All source documents supporting any given transaction (receipts, purchase orders, invoices, RFP/RFQ data and bid materials) will be retained and filed in an appropriate manner. Where feasible, source documents pertinent to each individual procurement shall be separately filed and maintained. Where it is not feasible to maintain individual procurement files, source documents will be filed and maintained in a reasonable manner (examples include chronologically, by vendor, by type of procurement, etc.). Whatever form of documentation and filing is employed, the purpose of this section is to ensure that a clear and consistent audit trail is established. At a minimum, source document data must be sufficient to establish the basis for selection, basis for cost, (including the issue of reasonableness of cost), rationale for method of procurement and selection of contract type, and basis for payment.


All necessary affirmative steps will be taken and documented to solicit participation of locally owned, minority-owned, female-owned and small businesses. JTEL will solicit proposals from minority- or women-owned businesses that provide the goods or services that are being sought. Where possible and feasible, delivery schedules will be established and work will be subdivided to maximize participation by small businesses or minority- or women-owned businesses. Subdivided components will be bid as a separate contract. Where feasible, evaluation criteria will include a factor with an appropriate weight for these firms. A list of locally owned, minority-owned, female-owned and small businesses and also minority businesses located within the trade region shall be maintained and used when issuing IFBs, RFPs and RFQs. Locally owned businesses shall be defined by their distance from the Ester area; “local” meaning located within and owned by residents of the Interior region of Alaska. Highest preference, when feasible, shall be given to businesses operating in or owned by residents of the Ester Fire Service Area and/or Ester Census Designated Place; the next level of preference is to businesses operating in the Fairbanks North Star Borough; and the lowest preference to businesses operating elsewhere in the Interior. This list shall also be consulted when making small purchases. The list shall be kept at the principal place of business of the JTEL. JTEL will use the services and assistance of the Small Business Administration and the Minority Business Development Agency of the Department of Commerce. The successful bidder will be required to use this same criteria in selection of suppliers and subcontractors whenever possible.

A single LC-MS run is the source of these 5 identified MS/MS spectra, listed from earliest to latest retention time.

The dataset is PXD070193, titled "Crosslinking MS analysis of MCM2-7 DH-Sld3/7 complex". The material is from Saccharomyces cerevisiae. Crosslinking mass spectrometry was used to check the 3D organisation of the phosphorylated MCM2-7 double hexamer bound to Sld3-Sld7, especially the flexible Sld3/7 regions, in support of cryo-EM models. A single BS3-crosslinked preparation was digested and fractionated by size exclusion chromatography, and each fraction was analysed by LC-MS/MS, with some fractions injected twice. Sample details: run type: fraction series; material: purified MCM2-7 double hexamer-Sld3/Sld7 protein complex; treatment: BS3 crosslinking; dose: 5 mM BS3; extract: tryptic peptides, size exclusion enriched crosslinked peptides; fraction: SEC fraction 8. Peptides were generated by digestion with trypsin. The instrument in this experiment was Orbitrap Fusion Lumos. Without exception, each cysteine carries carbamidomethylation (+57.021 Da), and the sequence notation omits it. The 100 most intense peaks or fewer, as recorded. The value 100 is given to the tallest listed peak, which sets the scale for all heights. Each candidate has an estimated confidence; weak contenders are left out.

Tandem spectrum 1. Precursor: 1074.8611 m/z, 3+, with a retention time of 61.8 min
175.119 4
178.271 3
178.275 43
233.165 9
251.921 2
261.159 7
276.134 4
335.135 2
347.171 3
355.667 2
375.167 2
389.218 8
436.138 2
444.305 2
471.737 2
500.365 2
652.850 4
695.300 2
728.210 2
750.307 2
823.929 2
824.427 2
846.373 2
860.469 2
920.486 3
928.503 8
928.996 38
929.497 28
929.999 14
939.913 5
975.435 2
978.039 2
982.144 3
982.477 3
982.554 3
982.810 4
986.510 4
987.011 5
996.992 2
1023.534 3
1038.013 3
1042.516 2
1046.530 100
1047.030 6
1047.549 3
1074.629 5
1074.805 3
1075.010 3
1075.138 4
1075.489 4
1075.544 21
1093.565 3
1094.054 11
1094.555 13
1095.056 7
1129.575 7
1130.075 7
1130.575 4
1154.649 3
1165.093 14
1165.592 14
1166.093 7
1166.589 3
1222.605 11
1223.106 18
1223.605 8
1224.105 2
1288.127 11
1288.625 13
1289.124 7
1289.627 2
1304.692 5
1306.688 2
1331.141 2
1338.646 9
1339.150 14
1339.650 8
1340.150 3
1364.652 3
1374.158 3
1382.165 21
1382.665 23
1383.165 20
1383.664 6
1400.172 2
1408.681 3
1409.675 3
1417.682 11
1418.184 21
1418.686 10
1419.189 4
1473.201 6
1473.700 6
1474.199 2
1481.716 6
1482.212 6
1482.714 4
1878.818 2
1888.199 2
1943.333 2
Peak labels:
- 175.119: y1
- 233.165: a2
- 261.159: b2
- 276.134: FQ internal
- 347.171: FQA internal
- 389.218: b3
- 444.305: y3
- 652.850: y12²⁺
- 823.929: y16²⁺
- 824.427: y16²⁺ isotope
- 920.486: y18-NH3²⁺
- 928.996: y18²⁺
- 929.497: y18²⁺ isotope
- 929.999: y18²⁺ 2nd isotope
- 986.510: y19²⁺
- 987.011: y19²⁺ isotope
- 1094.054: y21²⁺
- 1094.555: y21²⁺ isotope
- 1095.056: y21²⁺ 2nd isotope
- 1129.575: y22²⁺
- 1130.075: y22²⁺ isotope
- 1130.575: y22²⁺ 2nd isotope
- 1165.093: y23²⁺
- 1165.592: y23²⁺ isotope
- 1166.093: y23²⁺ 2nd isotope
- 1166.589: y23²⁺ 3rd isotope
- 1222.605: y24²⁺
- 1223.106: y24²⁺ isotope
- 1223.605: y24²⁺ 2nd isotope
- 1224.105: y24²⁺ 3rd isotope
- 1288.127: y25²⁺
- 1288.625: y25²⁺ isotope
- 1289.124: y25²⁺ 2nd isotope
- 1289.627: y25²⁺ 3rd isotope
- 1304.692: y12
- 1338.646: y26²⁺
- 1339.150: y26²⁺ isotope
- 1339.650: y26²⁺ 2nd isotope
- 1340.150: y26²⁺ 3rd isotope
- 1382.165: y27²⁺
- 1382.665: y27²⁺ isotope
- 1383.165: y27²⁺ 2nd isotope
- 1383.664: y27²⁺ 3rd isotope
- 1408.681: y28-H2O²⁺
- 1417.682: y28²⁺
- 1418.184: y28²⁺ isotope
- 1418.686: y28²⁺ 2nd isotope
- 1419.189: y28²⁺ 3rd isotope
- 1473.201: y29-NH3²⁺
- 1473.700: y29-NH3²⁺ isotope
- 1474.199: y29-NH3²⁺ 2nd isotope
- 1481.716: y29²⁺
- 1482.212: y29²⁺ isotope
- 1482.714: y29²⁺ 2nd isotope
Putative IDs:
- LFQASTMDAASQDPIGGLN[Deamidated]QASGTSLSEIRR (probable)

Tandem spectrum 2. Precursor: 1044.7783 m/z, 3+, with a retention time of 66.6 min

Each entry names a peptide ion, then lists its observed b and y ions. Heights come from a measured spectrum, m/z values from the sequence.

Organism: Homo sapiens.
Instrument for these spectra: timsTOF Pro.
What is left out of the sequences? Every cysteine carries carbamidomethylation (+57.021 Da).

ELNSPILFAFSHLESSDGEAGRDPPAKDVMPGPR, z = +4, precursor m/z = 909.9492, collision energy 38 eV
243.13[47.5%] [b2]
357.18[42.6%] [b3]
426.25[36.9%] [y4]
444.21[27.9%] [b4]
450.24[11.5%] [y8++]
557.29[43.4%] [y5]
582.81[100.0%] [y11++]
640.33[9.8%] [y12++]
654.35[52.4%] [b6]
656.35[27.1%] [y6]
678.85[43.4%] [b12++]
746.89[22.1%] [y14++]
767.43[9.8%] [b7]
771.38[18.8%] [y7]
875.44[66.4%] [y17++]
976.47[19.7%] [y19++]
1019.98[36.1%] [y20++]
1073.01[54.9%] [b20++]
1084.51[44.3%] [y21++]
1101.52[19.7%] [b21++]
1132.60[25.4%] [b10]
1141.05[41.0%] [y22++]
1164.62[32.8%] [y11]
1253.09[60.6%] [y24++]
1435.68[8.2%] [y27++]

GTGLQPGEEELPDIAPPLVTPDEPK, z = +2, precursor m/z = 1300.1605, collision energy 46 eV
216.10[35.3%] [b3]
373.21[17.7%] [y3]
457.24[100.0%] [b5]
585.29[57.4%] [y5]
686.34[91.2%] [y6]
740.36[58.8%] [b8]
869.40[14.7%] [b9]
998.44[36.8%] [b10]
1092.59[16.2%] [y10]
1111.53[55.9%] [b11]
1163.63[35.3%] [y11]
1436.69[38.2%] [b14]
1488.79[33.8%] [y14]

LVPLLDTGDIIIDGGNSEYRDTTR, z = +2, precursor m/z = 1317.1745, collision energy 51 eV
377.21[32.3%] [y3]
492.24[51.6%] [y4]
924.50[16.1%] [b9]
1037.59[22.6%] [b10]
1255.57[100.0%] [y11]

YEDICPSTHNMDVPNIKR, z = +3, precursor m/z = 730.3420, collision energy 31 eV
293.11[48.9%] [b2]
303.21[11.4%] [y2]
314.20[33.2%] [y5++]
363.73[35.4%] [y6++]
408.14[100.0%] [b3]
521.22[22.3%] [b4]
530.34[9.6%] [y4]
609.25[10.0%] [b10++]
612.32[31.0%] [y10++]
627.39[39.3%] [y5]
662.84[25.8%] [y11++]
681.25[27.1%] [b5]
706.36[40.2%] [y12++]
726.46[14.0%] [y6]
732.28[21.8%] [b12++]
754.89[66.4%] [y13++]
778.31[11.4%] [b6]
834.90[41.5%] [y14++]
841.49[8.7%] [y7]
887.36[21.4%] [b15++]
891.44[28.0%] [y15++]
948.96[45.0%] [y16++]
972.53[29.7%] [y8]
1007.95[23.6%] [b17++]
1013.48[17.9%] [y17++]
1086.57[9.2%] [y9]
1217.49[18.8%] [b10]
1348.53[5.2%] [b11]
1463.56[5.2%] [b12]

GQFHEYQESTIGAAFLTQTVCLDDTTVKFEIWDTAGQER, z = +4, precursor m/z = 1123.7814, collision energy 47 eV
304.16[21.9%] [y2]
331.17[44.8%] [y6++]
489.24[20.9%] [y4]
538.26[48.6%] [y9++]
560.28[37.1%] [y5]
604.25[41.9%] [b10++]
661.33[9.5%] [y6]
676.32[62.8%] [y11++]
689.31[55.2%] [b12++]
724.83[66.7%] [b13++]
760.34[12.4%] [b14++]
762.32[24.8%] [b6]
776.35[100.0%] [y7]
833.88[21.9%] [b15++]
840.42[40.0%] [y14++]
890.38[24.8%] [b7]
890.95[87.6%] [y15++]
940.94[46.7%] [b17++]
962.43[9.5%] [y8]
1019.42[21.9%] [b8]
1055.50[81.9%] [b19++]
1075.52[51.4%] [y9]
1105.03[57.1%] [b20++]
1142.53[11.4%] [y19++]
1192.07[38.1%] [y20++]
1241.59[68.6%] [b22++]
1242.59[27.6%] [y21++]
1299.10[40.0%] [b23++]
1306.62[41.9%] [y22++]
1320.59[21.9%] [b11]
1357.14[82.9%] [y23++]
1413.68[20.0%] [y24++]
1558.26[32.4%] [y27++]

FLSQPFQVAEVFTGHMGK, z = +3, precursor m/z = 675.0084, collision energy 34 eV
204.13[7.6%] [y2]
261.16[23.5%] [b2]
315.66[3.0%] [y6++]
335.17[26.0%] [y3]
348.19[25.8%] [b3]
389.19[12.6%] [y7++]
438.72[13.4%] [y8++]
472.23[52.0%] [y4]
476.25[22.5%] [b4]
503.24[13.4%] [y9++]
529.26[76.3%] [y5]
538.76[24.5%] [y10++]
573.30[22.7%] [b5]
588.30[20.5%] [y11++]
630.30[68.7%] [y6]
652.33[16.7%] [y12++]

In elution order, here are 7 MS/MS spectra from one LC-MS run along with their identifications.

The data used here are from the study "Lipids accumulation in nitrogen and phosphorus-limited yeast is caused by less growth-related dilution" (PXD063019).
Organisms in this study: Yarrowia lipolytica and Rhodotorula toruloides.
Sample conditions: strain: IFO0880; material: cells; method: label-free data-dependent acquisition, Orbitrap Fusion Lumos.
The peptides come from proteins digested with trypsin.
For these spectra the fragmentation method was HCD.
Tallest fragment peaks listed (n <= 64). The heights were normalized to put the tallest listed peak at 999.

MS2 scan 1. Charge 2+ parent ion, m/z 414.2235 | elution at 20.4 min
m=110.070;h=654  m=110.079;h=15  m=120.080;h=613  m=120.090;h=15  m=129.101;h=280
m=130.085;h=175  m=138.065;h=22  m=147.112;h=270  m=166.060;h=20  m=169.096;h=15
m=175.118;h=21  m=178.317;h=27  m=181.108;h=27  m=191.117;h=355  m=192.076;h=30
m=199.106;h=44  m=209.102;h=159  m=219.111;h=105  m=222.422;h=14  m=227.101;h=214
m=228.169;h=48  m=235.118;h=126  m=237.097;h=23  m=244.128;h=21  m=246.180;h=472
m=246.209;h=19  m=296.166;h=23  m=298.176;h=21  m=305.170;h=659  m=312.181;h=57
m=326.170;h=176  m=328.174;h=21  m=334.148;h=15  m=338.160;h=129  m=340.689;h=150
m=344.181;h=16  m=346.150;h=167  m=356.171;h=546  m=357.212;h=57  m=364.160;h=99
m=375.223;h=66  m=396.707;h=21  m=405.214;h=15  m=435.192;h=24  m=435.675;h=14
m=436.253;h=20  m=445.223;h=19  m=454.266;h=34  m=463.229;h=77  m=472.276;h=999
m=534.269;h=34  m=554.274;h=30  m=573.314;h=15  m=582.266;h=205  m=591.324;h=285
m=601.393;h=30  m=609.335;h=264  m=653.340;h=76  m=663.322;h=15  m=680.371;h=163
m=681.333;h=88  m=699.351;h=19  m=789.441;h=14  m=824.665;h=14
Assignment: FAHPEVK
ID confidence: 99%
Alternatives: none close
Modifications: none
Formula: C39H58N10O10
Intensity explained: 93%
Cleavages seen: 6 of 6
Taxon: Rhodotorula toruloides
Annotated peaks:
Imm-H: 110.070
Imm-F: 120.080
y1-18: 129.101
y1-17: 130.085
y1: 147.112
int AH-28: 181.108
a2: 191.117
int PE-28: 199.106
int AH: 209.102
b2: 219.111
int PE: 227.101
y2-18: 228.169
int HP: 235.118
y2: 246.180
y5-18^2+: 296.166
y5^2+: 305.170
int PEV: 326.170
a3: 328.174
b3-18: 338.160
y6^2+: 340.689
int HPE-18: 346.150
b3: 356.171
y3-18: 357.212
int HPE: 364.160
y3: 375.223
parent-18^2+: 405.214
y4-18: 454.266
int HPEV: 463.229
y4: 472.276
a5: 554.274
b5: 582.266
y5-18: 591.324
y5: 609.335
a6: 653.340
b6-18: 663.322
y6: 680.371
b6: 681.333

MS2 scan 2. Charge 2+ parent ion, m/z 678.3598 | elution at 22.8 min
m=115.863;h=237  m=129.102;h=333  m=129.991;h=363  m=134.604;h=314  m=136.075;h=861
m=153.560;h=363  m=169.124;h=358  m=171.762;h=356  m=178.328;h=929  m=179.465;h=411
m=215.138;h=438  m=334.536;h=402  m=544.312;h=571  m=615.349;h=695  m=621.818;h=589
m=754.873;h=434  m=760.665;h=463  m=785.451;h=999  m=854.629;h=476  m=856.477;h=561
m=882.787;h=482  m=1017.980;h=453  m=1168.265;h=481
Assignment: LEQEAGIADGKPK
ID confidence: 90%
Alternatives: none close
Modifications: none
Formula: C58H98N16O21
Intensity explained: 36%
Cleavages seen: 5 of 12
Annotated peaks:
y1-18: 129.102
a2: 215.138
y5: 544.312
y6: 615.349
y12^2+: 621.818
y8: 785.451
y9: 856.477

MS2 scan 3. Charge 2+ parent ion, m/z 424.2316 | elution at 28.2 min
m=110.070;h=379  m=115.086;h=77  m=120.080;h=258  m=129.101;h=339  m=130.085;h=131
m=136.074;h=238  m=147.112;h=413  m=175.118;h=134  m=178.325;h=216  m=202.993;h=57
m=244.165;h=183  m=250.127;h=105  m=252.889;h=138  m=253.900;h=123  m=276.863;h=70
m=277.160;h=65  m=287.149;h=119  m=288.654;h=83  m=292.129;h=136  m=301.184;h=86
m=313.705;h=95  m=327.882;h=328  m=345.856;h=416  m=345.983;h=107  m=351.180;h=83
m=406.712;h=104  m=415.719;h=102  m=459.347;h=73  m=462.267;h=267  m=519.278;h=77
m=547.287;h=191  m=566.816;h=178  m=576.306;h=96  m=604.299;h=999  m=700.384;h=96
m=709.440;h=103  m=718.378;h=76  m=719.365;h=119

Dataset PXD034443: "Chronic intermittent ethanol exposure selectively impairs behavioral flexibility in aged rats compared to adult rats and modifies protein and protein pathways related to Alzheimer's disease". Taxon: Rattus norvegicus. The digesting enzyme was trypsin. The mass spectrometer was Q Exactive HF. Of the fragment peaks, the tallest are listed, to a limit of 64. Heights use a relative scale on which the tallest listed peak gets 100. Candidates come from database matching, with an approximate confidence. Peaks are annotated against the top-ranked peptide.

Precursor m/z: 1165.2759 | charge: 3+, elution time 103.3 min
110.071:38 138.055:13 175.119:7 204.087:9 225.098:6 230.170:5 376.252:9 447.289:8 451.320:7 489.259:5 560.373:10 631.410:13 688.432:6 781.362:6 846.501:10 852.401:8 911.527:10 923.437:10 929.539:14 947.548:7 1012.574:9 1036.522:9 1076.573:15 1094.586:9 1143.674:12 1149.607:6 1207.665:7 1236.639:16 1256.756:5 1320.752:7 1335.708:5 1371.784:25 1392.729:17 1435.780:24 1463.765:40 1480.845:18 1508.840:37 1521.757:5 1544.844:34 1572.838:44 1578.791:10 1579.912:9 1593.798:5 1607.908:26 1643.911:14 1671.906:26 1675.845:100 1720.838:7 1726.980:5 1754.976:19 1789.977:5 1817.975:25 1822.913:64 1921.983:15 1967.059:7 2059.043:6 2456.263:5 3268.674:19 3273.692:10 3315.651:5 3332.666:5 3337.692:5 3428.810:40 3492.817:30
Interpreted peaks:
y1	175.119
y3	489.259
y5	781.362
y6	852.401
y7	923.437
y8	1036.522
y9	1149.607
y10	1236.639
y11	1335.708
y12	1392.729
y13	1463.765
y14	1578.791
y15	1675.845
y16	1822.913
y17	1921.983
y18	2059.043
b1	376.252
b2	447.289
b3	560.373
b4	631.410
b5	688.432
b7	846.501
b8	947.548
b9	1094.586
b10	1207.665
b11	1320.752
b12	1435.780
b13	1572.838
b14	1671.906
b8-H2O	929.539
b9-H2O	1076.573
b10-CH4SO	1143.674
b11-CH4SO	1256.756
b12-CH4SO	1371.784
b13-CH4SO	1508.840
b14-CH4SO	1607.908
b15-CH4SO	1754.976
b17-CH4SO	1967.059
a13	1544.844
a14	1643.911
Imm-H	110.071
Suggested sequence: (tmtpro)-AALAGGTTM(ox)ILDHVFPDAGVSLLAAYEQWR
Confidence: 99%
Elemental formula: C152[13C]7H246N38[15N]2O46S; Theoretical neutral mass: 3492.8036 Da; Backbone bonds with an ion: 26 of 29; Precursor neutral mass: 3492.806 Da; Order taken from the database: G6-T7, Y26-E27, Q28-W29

A. Conflict of Interest

No JTEL member, employee, consultant, elected official, appointed official or designated agent of JTEL will take part or have an interest in the award of any procurement transaction if a conflict of interest, real or apparent, exists. A conflict of interest occurs when the official, employee or designated agent of JTEL, partners of such individuals, immediate family members, or an organization which employs or intends to employ any of the above has a financial or other interest in any of the competing firms.

No JTEL member, employee or designated agent of JTEL may acquire a financial interest in or benefit in any way from any activity which uses any federal grant, beneficial foundation funding, or other gifts to JTEL, except as outlined in the Conflict of Interest Policy as set forth in the JTEL, Inc., Bylaws, Article XI, Conflict of Interest and Compensation Approval Policies.

NOTE: These rules apply to all named parties, employees, officers and board members, and shall be effective for the period of service and for one year after leaving said position (or office, in the case of elected officials).

B. Acceptance of Gratuities

No JTEL member, employee or designated agent of JTEL shall solicit or accept gratuities, favors or anything of monetary value from contractors, potential contractors, subcontractors or potential subcontractors.

C. Penalties

Any JTEL member, employee or designated agent of JTEL who knowingly and deliberately violates the provisions of this code will be open to civil suit by JTEL without the legal protection of JTEL. Furthermore, such a violation of these procurement standards is grounds for dismissal by JTEL (if an employee) or such sanctions as available under the law (if an elected official).

Any contractor or potential contractor who knowingly and deliberately violates the provisions of these procurement standards will be barred from future transactions with JTEL.